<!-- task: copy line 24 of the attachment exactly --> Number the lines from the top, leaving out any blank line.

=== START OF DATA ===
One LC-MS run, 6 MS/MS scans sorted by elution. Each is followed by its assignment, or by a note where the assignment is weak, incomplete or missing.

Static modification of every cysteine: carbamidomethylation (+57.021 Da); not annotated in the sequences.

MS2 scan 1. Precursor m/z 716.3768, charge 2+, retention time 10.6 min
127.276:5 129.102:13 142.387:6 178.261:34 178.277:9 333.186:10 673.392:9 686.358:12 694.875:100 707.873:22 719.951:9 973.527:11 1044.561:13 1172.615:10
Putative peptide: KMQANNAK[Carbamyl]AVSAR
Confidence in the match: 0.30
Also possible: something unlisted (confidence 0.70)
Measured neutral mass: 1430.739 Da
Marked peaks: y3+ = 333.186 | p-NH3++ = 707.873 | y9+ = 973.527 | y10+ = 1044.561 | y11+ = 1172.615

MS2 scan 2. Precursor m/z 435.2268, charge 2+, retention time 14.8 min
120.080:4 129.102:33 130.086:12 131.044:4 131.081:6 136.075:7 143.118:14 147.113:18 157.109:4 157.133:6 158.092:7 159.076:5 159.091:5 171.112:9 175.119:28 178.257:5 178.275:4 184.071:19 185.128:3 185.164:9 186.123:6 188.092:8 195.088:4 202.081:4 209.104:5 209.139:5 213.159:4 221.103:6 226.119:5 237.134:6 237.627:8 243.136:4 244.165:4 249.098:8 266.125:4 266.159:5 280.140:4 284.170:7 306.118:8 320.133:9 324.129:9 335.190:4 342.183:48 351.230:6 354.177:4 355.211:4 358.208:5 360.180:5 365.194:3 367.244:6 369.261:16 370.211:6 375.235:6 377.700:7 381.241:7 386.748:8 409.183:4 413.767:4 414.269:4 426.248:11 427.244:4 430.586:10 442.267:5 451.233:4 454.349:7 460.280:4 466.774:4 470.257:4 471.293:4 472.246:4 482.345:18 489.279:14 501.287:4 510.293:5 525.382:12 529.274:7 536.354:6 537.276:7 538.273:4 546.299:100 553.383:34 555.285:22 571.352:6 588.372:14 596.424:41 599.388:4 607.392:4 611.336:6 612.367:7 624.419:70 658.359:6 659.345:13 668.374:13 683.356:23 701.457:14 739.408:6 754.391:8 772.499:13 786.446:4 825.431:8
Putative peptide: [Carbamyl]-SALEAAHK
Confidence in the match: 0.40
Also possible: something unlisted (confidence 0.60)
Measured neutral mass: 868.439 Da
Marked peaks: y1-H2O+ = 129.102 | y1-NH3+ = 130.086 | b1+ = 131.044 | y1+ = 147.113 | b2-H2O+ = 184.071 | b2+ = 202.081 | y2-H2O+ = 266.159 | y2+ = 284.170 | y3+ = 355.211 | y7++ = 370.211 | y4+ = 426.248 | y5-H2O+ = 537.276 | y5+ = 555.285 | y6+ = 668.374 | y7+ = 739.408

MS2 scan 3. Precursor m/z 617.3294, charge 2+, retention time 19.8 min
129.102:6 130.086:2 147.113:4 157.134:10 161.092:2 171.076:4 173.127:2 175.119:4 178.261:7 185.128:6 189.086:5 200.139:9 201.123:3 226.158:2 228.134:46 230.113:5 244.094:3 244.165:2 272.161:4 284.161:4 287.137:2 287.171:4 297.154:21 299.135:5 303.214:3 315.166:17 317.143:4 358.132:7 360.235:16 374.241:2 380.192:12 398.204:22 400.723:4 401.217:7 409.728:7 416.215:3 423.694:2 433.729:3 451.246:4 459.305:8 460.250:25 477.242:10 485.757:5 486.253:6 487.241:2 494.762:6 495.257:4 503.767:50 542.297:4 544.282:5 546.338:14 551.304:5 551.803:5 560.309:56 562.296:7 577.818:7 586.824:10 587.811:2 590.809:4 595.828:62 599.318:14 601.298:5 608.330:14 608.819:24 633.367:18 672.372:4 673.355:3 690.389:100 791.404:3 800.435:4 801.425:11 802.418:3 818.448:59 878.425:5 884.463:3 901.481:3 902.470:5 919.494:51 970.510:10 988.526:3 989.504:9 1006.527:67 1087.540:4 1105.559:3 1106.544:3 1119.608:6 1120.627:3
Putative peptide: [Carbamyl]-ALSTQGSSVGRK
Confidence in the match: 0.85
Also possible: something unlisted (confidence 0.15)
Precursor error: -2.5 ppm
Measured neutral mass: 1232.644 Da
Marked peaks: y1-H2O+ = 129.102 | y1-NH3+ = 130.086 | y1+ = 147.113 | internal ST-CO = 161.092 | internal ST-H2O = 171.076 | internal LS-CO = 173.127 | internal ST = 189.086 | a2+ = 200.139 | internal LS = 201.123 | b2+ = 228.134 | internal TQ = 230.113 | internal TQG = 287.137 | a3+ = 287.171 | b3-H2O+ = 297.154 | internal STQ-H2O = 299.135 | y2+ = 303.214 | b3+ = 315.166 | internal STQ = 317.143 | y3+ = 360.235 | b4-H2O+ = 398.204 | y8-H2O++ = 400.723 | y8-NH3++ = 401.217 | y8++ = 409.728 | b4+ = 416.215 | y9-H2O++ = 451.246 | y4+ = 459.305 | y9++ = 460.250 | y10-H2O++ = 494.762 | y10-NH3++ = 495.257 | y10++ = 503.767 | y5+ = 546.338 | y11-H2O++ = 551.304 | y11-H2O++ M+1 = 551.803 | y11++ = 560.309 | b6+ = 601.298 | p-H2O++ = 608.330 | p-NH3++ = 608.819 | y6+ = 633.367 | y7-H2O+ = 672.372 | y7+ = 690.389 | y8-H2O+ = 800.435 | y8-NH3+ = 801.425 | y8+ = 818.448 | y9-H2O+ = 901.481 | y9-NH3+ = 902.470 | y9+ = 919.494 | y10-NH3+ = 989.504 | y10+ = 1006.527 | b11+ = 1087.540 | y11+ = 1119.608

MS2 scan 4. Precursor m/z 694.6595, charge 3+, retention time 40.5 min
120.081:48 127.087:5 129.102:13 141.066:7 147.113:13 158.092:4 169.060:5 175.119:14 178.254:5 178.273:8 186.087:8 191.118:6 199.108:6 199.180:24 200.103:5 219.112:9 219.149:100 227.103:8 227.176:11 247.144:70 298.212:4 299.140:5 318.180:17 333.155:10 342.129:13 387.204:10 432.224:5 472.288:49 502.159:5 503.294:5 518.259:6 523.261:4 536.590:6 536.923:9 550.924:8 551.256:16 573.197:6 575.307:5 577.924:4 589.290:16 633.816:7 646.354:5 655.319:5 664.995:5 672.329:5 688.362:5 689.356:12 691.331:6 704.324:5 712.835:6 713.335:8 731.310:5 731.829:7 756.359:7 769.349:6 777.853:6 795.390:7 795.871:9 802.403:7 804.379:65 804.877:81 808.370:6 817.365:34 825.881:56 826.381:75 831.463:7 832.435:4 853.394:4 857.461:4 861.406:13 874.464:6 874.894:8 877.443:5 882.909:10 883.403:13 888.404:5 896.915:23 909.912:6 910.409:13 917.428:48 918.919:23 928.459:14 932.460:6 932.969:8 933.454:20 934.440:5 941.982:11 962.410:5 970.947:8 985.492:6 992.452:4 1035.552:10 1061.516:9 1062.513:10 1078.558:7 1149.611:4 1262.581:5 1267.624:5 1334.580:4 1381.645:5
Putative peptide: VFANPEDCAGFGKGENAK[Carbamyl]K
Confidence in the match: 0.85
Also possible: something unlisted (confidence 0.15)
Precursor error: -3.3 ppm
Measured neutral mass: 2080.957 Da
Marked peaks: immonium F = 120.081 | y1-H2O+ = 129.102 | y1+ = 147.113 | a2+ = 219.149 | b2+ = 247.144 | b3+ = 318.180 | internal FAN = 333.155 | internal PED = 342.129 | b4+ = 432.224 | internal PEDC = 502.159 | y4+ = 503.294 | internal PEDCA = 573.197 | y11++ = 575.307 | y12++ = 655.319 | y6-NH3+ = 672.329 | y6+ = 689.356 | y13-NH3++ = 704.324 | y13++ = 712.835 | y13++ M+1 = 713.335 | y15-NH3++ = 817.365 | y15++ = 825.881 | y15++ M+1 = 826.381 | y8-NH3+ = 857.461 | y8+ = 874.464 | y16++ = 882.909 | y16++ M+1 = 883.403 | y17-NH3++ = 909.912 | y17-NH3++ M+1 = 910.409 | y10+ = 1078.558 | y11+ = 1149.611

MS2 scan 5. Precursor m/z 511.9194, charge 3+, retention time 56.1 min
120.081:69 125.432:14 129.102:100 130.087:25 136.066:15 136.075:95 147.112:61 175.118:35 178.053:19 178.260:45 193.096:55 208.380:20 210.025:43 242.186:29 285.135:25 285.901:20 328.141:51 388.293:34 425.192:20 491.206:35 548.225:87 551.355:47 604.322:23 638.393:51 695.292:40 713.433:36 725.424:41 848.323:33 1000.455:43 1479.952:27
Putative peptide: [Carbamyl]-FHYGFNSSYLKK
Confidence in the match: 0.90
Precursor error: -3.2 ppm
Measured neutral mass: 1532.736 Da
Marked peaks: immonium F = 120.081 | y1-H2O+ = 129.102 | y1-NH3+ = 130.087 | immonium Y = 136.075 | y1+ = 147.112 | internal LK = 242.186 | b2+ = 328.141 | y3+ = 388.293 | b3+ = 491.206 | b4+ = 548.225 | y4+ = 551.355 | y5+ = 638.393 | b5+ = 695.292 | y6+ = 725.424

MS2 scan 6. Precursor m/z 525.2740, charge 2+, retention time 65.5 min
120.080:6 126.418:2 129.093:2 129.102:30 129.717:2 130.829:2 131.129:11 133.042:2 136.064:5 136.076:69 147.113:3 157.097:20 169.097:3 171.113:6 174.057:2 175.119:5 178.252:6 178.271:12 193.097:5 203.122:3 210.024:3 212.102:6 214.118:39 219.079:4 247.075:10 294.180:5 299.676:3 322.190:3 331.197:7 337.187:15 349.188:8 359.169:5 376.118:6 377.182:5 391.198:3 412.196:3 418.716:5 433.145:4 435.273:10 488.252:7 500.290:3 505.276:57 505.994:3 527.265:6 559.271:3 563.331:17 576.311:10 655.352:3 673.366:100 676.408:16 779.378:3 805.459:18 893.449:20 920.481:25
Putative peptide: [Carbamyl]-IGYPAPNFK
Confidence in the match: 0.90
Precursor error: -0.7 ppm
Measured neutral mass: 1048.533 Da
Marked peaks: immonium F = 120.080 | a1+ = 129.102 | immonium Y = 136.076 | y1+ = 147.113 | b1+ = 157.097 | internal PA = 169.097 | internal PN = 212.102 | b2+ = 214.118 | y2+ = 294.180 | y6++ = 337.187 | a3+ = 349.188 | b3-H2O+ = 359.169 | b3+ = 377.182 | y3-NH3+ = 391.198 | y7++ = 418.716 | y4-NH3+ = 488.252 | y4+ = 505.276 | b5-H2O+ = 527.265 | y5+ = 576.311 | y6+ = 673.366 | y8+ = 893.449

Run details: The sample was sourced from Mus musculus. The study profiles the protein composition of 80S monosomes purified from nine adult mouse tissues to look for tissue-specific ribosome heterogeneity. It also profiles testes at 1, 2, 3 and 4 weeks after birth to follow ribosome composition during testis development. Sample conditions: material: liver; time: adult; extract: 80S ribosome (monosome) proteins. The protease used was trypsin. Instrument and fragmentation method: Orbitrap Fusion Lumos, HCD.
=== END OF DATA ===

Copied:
Marked peaks: y1-H2O+ = 129.102 | y1-NH3+ = 130.086 | y1+ = 147.113 | internal ST-CO = 161.092 | internal ST-H2O = 171.076 | internal LS-CO = 173.127 | internal ST = 189.086 | a2+ = 200.139 | internal LS = 201.123 | b2+ = 228.134 | internal TQ = 230.113 | internal TQG = 287.137 | a3+ = 287.171 | b3-H2O+ = 297.154 | internal STQ-H2O = 299.135 | y2+ = 303.214 | b3+ = 315.166 | internal STQ = 317.143 | y3+ = 360.235 | b4-H2O+ = 398.204 | y8-H2O++ = 400.723 | y8-NH3++ = 401.217 | y8++ = 409.728 | b4+ = 416.215 | y9-H2O++ = 451.246 | y4+ = 459.305 | y9++ = 460.250 | y10-H2O++ = 494.762 | y10-NH3++ = 495.257 | y10++ = 503.767 | y5+ = 546.338 | y11-H2O++ = 551.304 | y11-H2O++ M+1 = 551.803 | y11++ = 560.309 | b6+ = 601.298 | p-H2O++ = 608.330 | p-NH3++ = 608.819 | y6+ = 633.367 | y7-H2O+ = 672.372 | y7+ = 690.389 | y8-H2O+ = 800.435 | y8-NH3+ = 801.425 | y8+ = 818.448 | y9-H2O+ = 901.481 | y9-NH3+ = 902.470 | y9+ = 919.494 | y10-NH3+ = 989.504 | y10+ = 1006.527 | b11+ = 1087.540 | y11+ = 1119.608